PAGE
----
Houston v. Sledge, 101 N.C. 640 (1888)

Sept. 1888 · Supreme Court of North Carolina
101 N.C. 640


Specific Performance — Contract—Statute Frauds — Pleading — Joinder of Causes of Action — Tendtr.

1. The plaintiff brought an action for the specific performance of a contract to convey land; the defendant answered, setting up an abandonment and rescission of the contract; the plaintiff replied, admitting the rescission, but alleged that the defendant agreed to reimburse him for improvements made while he was in possession,, and demanded judgment therefor: Held, that this was not such, a departure from the original cause of action as to warrant the dismissal of the action, and as the two demand the same transaction, they might be determined in the same action.

2. That the contract to reimburse the expenditures for improvements, &c., was not within the operation of the Statute of Frauds.

3. In an action for specific performance, where the defendant denies the-equity of the plaintiff, after a trial upon the issues joined, a tender of deed and demand for payment of purchase money comes too. late.

This is a civil action, tried before Clark, J., at Fall Term, 1888, of McDowell Superior Court.

The plaintiff instituted her suit against the defendants M. L. Sledge and Joshua McCurry, executor and executrix of R. Don. Wilson; the first named being also his devisee of the lot which the testator is alleged to have contracted to. convey to John W. Houston, the deceased husband of the plaintiff, who claims- to be -the owner of all his estate — to-enforce the specific execution of the contract and the conveyance of the lot on payment of the purchase money, the-said vendee having died before any of the notes given to the testator became due.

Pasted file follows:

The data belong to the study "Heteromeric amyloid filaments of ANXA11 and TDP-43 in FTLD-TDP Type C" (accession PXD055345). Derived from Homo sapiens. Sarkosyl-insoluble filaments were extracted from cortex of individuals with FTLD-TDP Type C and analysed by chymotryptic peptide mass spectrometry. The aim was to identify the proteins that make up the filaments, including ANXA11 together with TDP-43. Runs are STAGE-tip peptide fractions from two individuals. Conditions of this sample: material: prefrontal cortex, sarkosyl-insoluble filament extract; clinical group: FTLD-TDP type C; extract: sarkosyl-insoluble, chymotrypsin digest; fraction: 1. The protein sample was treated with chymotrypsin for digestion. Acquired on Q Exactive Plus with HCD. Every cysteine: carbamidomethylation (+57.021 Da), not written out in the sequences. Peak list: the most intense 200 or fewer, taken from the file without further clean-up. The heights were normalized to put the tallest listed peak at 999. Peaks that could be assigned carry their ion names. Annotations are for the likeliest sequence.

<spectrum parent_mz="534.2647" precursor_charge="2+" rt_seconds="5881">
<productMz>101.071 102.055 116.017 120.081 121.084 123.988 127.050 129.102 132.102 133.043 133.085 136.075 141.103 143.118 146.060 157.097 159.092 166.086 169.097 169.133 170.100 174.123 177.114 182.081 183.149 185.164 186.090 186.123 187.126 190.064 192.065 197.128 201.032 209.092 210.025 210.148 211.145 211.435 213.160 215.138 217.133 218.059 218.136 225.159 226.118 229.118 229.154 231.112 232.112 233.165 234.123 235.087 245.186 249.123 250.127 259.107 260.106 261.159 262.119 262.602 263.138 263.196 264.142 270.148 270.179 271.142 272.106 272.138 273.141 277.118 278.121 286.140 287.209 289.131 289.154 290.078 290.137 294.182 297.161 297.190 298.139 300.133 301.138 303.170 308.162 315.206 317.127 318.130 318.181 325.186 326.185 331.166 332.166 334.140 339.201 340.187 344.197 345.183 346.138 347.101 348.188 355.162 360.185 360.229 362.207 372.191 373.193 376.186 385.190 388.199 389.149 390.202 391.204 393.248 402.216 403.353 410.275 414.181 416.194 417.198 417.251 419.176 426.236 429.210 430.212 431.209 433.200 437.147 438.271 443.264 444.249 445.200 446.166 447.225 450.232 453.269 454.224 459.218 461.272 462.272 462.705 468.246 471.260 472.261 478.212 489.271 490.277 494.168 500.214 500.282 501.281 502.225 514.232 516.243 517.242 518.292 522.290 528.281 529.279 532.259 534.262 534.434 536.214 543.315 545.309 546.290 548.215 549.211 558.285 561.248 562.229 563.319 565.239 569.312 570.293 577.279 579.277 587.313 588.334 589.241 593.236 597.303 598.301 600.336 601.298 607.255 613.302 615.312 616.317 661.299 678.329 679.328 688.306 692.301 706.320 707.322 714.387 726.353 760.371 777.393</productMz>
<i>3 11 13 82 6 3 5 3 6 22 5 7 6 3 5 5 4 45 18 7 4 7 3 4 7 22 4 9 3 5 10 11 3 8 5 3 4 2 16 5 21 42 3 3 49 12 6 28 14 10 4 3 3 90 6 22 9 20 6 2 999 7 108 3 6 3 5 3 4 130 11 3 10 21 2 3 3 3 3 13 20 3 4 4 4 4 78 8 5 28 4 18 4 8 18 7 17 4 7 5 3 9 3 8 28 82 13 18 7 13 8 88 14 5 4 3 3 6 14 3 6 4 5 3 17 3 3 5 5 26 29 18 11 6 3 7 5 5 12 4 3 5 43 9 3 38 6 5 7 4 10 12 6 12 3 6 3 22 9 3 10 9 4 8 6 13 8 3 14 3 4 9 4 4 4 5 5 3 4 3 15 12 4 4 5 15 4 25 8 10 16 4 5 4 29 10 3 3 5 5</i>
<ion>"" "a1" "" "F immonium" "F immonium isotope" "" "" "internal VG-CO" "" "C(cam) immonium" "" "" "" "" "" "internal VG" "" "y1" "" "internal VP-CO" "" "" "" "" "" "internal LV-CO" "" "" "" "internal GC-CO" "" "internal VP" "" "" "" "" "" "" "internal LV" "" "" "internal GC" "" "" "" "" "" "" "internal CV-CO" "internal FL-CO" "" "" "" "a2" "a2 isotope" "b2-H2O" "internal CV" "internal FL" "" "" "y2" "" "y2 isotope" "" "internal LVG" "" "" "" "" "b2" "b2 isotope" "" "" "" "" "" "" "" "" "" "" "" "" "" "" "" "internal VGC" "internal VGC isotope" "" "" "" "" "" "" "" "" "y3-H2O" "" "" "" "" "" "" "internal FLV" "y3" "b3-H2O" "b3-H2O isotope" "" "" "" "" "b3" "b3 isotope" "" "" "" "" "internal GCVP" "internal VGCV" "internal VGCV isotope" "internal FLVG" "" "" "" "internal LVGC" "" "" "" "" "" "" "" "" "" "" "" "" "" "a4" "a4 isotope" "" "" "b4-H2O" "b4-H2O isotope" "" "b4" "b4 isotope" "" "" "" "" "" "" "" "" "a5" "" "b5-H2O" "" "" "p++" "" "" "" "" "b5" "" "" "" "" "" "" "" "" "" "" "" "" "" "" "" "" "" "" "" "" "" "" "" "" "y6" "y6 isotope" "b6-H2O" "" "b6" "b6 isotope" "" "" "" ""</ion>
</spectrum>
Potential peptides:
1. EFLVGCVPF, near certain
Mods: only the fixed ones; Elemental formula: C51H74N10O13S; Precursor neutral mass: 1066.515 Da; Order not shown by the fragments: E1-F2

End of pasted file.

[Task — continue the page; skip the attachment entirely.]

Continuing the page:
The defendants do not deny that such a contract in writing was made, but, in defence, set up the total insolvency and inability of both the vendee and the plaintiff to make the required payment, in consequence of which the plaintiff *641abandoned all claim to the lot, and united in a petition for its sale to make assets to meet the liabilities of the deceased intestate vendee, and the said Wilson entered into possession and expended a large sum in the construction of a house and putting other improvements upon the lot, making it inequitable now to assert any claim under the contract. To this the plaintiff replies, admitting rescission of the contract between the plaintiff and the testator, and as the consideration of sucli rescinding, alleges that the testator agreed, with her, to take back the lot at the contract price and pay her the value of the improvements made by the vendee, and to take, use and account for all the material then on hand or contracted for by him, and that having demanded payment therefor and been refused, she now demands payment for $650, due under said agreement, from the defendants, the personal representatives of the vendor, the said R. Don. Wilson.